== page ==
Evaluate the disadvantages of further trade liberalisation to the UK. (30) Trade liberalisation is considered to be the removal or reduction of restrictions or barriers on the free exchange of goods between nations. This includes the removal or reduction of both tariff (duties and surcharges) and non-tariff obstacles (like licensing rules, quotas and other requirements). Over the last 50 years trade liberalisation in the UK has become very popular, with the abolishment of capital restrictions in 1979 and the WTOs influence.
One consequence of trade liberalisation has been increased insecurity in the workplace. Manual workers are particularly under threat as companies outsource their production lines overseas to low-wage economies. Many factory workers in the UK have been made unemployed as multinational firms have chosen to relocate their production teams in lower-cost economies such as China or India. Often it can be difficult for these workers to find employment in growth industries due to their lack of knowledge or skill in industry and government assistance is necessary (in the form of training programmes).
This causes increased unemployment. Although this may previously have been a particularly significant disadvantage to the UK in the past, when manufacturing played a big part in the UK’s economy, it is now less so. The UK is currently a country dominated by tertiary sector employment, with 81% of all jobs classified as tertiary. As the UK specialises more it should gain further comparative advantage through economies of scale or new (more efficient) ways of working.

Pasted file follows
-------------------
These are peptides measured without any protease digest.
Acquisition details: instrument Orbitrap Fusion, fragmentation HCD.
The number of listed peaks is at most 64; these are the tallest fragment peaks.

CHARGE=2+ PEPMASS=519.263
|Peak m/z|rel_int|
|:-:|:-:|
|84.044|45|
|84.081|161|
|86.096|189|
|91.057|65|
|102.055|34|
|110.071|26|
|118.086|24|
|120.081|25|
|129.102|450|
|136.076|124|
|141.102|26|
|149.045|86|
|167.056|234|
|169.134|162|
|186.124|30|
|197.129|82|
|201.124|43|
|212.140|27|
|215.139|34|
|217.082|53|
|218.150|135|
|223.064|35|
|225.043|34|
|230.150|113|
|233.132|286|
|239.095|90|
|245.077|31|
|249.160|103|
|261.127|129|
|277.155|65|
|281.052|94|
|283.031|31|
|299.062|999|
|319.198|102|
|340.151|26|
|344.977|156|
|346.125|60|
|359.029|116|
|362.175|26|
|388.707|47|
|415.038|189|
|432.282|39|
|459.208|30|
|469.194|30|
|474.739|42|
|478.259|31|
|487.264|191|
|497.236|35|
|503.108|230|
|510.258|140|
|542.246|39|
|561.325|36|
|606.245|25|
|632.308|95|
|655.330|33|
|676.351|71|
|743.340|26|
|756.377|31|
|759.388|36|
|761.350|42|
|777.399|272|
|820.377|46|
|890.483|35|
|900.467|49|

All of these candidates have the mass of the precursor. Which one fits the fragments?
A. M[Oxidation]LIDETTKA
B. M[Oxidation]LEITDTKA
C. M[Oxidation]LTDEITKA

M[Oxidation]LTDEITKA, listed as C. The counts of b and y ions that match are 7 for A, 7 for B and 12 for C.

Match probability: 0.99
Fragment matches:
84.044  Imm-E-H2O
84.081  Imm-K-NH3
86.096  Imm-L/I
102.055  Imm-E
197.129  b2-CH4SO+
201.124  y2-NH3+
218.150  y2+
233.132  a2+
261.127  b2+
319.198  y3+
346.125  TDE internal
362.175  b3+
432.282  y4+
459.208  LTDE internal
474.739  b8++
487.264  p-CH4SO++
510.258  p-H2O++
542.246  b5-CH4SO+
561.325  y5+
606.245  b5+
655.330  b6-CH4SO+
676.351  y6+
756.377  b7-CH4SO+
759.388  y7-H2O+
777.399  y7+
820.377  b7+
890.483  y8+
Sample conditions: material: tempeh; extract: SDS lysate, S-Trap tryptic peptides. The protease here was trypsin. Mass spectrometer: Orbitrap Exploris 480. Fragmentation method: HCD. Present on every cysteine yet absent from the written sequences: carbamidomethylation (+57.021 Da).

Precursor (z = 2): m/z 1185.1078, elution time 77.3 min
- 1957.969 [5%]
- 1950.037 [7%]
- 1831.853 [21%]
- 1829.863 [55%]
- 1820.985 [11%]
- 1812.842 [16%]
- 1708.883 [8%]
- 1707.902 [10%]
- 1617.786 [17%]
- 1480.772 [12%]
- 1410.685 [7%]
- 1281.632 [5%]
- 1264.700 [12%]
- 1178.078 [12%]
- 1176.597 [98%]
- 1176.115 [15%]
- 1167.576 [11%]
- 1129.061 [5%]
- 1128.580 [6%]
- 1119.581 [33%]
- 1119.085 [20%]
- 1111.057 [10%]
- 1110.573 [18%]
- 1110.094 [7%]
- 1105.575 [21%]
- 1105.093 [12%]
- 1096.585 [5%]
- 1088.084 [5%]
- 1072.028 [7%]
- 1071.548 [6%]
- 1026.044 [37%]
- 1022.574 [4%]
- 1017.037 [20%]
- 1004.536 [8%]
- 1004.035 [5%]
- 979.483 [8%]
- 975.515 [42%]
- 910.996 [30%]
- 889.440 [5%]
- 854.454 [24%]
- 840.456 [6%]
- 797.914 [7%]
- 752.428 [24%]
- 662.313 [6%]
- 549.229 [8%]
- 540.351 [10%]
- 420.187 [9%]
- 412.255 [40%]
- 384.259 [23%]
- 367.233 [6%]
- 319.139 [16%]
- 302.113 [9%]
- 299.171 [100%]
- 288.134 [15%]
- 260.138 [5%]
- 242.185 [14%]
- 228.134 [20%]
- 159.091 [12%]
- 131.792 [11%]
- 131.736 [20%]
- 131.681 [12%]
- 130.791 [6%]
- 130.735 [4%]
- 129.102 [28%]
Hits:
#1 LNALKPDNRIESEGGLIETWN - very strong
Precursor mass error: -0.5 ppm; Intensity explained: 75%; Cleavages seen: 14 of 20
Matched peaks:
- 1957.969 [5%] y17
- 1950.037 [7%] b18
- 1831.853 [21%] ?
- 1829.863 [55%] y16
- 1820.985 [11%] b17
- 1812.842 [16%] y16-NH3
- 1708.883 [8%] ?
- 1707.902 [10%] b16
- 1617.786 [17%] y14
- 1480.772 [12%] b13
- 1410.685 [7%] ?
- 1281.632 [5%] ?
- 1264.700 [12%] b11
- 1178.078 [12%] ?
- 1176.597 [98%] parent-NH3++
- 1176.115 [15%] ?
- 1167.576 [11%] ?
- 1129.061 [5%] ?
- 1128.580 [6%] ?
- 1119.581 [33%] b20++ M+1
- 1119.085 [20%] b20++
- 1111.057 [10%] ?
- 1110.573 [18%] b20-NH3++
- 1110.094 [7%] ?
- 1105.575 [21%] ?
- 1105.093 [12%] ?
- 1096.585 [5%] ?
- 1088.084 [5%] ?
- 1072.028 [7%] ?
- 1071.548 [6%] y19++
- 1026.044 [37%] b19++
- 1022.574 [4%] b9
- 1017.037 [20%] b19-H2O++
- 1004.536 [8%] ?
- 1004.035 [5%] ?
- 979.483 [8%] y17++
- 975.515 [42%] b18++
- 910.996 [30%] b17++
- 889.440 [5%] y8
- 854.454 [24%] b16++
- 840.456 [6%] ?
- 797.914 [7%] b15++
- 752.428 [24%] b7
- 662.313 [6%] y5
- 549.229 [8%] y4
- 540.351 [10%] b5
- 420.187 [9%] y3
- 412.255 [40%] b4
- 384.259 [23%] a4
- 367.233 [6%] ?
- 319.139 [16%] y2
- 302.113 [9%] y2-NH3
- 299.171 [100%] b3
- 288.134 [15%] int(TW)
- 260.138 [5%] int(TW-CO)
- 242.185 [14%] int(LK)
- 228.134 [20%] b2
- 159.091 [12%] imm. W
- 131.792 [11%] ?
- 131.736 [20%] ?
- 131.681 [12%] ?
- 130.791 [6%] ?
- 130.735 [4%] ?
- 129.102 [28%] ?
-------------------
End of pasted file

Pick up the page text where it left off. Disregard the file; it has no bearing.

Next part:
This makes tertiary sectors likely to be growth industries, and thus provided there is sufficient training to update workers’ skills, trade liberalisation may even cause unemployment to fall. Another disadvantage to trade liberalisation in the UK is that there is a real danger of consistently running a current account deficit. A current account deficit occurs when the domestic market are importing more than they are exporting. Although this will lead to an increase in the standard of living in the short term, in the long term it may lead to more debt for future generations.
If trade liberalisation increases it is likely that interdependence between countries will also increase; at the same time national debt is also likely to increasing. In 2007 the world saw the first major global recession. Suddenly capital was hard to find, banks were unwilling to lend to each other – even government bonds were not selling. This led to a sharp fall in demand and high unemployment – for a country with a current account deficit this can be devastating as not only will its debt repayments decrease but demand for its few exports are likely to fall, worsening the position of the current account.
In 2010 the UK paid 30bn in debt interest. As a consequence countries such as the UK may be forced to implement harsh austerity plans or face soaring borrowing costs. The extent of this disadvantage depends on the elasticity of the demand for the products being imported. If the majority of imports are consumer durables from Germany then the effects of a global crisis may be minimised as it is easier to import less of these products since they are nonessential, however an overdependence on food could lead the UK being more susceptible to exogenous shocks.
Domestically produced food is considered to generally be much more expensive – if consumers have taken a myopic view and chosen to import food rather than produce it in the UK in times of crisis there could be real shortages or extremely high prices. However, conversely some believe that the benefits gained from importing food as opposed to growing our own outweigh the expense in downturns, since farming in the EU is so costly (the EU subsidises cows at over 2. 50/day).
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